I. Response to Sandefur.
Sandefur argues that the difference between elitist and populist versions of originalism is insignificant because legal interpretation is necessarily elitist:
[S]urely the populace is on notice that terms in the Constitution are very important, are pored over by lawyers and judges, and are interpreted in light of other precedents. They are therefore ultimately responsible for choosing words that avoid results they don’t like…[L]aw consists almost entirely of a very refined and specialized use of language. That refinement and specialization is within the grasp of the ordinary person, but most ordinary people don’t bother trying it: they (rationally) leave that task to legal experts. If the experts do something wrong, then the people can use their retained power to fix the problem. But to say that there is some fundamental problem with the lawyer’s technical use of language does not help. What, after all, are we to replace it with? Daily polls of what people think the terms mean? Then who will take the polls? And who will interpret these polls? And then aren’t the interpreters doing just what judges already do: figuring out what people think the words mean?A judge who tries to implement some distinctively “populist” understanding of the law will soon find herself in the “elite” category. This is because there is no qualitative difference between the “technical” use of a word and the ordinary use of the word; one shades into the other, and members of the populace have varying degrees of understanding of these meanings.
I disagree with Sandefur’s claim that “[L]aw consists almost entirely of a very refined and specialized use of language.” Many laws – including most of the text of the Constitution – use words in their ordinary, nontechnical sense. Advocates of populist originalism believe that all law – or at least all of the words of the Constitution – should be interpreted as understood by an ordinary reader at the time of an enactment (either a hypothetical “reasonable” ordinary reader, or the actual views of ordinary voters at the time). In some cases, that understanding might have been that the public was willing to delegate the task of interpreting a specific technical term to judges or other elites and accept whatever interpretation those elites come up with. But such willingness needs to be proven, not just assumed, as there are often plausible reasons why the people might not understand even seemingly technical words in that way.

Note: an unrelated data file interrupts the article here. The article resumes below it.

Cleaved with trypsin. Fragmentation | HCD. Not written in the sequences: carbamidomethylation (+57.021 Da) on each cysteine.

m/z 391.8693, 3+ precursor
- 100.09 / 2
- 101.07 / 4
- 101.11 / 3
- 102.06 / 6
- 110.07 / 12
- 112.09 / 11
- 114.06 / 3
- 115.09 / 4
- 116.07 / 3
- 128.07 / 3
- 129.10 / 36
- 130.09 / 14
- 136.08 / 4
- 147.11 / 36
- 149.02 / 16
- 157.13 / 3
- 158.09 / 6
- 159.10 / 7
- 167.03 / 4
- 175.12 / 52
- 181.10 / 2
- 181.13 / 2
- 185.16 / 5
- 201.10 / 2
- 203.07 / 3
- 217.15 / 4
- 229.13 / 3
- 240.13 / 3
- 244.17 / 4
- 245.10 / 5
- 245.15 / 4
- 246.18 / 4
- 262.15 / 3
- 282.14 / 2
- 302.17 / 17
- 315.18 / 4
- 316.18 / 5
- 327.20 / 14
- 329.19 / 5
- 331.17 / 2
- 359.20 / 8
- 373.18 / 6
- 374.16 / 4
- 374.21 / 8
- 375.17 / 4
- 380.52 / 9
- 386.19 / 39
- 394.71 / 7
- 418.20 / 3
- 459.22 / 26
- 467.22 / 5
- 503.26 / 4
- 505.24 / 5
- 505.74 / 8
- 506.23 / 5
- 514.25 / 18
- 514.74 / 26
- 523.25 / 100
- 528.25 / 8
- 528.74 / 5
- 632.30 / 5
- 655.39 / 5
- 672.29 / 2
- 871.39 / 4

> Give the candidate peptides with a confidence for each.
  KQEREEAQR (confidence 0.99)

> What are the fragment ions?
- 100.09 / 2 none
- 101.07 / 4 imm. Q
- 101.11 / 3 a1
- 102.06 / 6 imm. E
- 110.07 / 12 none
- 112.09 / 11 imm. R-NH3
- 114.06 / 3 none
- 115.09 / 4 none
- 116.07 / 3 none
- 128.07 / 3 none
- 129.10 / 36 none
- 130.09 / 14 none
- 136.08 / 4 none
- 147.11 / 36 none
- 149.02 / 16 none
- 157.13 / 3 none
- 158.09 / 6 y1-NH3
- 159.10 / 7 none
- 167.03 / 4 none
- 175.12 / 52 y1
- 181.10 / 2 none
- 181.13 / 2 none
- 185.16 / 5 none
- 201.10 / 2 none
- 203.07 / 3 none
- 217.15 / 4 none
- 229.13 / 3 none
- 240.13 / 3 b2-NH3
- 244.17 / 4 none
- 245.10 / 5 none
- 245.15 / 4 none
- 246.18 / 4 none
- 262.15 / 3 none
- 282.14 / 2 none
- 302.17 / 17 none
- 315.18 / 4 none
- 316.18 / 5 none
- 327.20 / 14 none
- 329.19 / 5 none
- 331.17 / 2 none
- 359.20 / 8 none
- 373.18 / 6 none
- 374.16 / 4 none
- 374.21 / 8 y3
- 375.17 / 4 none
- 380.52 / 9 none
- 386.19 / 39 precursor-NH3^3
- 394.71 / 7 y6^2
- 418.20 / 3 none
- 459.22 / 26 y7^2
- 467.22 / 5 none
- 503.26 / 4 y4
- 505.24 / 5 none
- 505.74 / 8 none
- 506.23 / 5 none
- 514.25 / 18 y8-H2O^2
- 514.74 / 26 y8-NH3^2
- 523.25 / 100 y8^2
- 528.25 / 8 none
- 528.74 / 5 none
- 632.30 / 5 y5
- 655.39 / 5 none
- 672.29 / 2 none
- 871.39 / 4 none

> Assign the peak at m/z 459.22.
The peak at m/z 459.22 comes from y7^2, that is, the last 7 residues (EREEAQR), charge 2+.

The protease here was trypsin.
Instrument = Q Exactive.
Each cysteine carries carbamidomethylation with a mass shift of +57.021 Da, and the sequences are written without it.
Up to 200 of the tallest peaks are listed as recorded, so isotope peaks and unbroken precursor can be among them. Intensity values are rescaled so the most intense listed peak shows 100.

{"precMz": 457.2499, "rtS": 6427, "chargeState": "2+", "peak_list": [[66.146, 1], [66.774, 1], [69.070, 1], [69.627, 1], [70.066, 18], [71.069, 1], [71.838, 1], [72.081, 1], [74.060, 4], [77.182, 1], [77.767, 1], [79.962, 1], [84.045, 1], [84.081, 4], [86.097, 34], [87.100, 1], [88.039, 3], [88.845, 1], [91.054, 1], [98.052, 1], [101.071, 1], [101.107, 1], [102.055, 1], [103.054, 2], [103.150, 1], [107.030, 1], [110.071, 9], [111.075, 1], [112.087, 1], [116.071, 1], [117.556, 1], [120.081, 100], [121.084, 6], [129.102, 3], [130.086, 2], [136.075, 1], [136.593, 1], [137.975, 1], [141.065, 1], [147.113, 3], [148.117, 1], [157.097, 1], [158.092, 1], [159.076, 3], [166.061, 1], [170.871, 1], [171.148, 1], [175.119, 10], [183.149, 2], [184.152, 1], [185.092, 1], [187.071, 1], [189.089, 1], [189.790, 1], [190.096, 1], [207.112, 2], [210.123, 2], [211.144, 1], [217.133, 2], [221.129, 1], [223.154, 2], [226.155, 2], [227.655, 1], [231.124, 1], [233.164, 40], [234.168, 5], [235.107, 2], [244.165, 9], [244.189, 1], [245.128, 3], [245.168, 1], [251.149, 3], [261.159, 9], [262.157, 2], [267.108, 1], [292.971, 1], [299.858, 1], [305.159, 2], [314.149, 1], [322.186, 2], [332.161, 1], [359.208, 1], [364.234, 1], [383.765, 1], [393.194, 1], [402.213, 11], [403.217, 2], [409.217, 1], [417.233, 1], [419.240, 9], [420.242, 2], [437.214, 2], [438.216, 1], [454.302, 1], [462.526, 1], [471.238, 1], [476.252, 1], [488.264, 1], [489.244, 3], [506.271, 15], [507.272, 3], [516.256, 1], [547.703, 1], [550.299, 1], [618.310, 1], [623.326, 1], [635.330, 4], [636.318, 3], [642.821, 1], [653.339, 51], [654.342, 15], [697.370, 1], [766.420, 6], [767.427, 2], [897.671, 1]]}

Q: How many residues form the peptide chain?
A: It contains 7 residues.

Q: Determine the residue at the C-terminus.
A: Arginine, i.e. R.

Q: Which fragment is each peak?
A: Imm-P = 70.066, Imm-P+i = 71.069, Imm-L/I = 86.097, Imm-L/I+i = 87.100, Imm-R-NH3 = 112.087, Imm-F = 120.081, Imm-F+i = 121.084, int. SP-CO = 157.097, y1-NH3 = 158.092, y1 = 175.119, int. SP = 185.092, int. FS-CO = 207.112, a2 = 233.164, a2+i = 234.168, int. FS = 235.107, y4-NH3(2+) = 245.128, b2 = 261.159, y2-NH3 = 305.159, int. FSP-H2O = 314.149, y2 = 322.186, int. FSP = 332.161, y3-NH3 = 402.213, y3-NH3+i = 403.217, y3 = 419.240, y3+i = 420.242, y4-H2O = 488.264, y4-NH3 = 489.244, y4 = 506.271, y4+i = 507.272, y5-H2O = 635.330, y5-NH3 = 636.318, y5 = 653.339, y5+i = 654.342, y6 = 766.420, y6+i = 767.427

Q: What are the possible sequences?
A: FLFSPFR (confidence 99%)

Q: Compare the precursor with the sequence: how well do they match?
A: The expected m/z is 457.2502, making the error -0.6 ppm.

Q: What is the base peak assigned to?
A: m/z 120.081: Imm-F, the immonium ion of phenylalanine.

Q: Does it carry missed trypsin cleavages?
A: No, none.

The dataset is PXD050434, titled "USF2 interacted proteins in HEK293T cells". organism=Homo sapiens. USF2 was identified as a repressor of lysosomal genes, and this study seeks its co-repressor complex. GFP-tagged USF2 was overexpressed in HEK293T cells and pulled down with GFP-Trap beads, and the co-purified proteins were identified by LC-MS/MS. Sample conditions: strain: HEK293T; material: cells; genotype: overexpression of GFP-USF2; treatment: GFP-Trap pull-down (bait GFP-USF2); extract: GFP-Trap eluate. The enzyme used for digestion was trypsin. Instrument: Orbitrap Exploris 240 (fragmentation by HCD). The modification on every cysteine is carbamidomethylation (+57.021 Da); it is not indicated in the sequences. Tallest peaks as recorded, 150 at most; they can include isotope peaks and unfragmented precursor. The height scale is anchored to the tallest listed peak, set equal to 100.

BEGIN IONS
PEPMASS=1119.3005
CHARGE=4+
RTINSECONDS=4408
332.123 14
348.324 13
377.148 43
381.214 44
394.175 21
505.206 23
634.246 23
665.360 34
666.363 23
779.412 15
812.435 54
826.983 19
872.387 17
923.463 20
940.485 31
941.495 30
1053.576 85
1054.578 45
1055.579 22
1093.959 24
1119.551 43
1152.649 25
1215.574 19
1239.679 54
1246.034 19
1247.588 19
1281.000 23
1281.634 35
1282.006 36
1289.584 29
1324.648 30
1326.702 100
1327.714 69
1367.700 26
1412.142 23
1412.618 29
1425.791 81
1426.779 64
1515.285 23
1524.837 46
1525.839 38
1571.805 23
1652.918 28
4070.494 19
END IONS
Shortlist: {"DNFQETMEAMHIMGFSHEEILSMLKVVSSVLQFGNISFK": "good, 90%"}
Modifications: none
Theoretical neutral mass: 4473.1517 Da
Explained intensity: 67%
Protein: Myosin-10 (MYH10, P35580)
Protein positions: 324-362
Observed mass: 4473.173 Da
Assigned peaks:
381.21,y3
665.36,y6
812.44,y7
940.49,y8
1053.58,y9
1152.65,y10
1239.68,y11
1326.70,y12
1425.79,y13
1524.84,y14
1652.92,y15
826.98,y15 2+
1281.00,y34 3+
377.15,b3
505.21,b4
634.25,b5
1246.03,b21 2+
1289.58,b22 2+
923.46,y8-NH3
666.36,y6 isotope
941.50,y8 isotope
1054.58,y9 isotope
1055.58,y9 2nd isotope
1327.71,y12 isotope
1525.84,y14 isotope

It is certainly true that the people inevitably leave most of the work of legal interpretation to professionals. But the point at issue is how the professionals should carry out that work. In interpreting parts of the Constitution, should they look to the understanding of legal elites at the time of enactment, or that of ordinary people? There is no inconsistency in claiming that judges and other legal experts should do the most of the work of legal interpretation, but that they should do it in accordance with the understanding of the words held by ordinary readers at the time of enactment. Legal experts today know more (or at least should know more) than ordinary people today about how the ordinary people of 1788 or 1868 understood the meaning of parts of the Constitution enacted at that time.
Finally, Sandefur is right that the distinction between elite and popular understandings of the Constitution is sometimes difficult to discern. Indeed, as I noted in my earlier post, the two will often be exactly the same. But in at least some cases, the view held by elites at the time of ratification is likely to diverge from that held by most of the general public during the same time period. In the event of such a disagreement, populist originalism holds we should opt for that of the public.
II. Response to Ramsey.
Michael Ramsey does not deny that the distinction between elitist and populist originalism matters, but argues that the former is generally preferable to the latter:
[T]he Constitution was not approved by referendum; it was approved by elected representatives — the ratifying conventions, for the original constitution, and the state legislatures, for the amendments. True, the members of these bodies were not all members of the legal elite — but some of them were, and their debates were focused on the legal meaning of the text in a way that the public at large was not. The conventions and state legislatures may have been influenced by the results their constituents wanted, but they were probably not so concerned about how their constituents understood particular phrases.Again consider the ex post facto clause: the ratifiers may have cared whether their constituents thought all retrospective laws should be banned, but in considering the text, their concern would have been the likely legal meaning of the phrase, not what their constituents thought the phrase meant. So I would think that versions of originalism based on the understandings of the ratifiers (that is, of the conventions and the legislatures) would lean more to the legal rather than the populist meaning.